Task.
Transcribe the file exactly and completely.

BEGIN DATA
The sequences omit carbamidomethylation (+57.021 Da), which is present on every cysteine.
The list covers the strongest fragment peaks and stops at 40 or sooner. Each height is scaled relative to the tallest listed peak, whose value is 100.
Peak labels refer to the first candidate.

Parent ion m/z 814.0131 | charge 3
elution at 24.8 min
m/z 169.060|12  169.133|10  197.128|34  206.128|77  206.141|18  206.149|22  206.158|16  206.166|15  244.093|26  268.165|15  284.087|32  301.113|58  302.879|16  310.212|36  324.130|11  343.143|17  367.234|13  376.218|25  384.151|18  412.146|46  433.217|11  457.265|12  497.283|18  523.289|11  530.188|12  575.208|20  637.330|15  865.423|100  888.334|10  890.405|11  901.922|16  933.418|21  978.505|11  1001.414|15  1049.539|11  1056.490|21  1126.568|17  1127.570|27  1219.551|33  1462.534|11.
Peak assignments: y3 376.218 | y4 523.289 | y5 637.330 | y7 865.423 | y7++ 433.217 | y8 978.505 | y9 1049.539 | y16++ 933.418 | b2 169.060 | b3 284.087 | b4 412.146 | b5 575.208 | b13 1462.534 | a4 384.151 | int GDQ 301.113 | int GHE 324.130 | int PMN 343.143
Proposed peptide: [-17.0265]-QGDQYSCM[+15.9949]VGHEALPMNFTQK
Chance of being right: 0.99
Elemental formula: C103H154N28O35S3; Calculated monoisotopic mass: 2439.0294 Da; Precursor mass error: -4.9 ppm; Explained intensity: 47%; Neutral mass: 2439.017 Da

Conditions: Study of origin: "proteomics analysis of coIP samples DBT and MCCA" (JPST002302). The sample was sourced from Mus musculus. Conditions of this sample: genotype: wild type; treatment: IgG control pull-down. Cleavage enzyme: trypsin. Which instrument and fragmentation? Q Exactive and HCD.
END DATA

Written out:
The sequences omit carbamidomethylation (+57.021 Da), which is present on every cysteine.
The list covers the strongest fragment peaks and stops at 40 or sooner. Each height is scaled relative to the tallest listed peak, whose value is 100.
Peak labels refer to the first candidate.

Parent ion m/z 814.0131 | charge 3
elution at 24.8 min
m/z 169.060|12  169.133|10  197.128|34  206.128|77  206.141|18  206.149|22  206.158|16  206.166|15  244.093|26  268.165|15  284.087|32  301.113|58  302.879|16  310.212|36  324.130|11  343.143|17  367.234|13  376.218|25  384.151|18  412.146|46  433.217|11  457.265|12  497.283|18  523.289|11  530.188|12  575.208|20  637.330|15  865.423|100  888.334|10  890.405|11  901.922|16  933.418|21  978.505|11  1001.414|15  1049.539|11  1056.490|21  1126.568|17  1127.570|27  1219.551|33  1462.534|11.
Peak assignments: y3 376.218 | y4 523.289 | y5 637.330 | y7 865.423 | y7++ 433.217 | y8 978.505 | y9 1049.539 | y16++ 933.418 | b2 169.060 | b3 284.087 | b4 412.146 | b5 575.208 | b13 1462.534 | a4 384.151 | int GDQ 301.113 | int GHE 324.130 | int PMN 343.143
Proposed peptide: [-17.0265]-QGDQYSCM[+15.9949]VGHEALPMNFTQK
Chance of being right: 0.99
Elemental formula: C103H154N28O35S3; Calculated monoisotopic mass: 2439.0294 Da; Precursor mass error: -4.9 ppm; Explained intensity: 47%; Neutral mass: 2439.017 Da

Conditions: Study of origin: "proteomics analysis of coIP samples DBT and MCCA" (JPST002302). The sample was sourced from Mus musculus. Conditions of this sample: genotype: wild type; treatment: IgG control pull-down. Cleavage enzyme: trypsin. Which instrument and fragmentation? Q Exactive and HCD.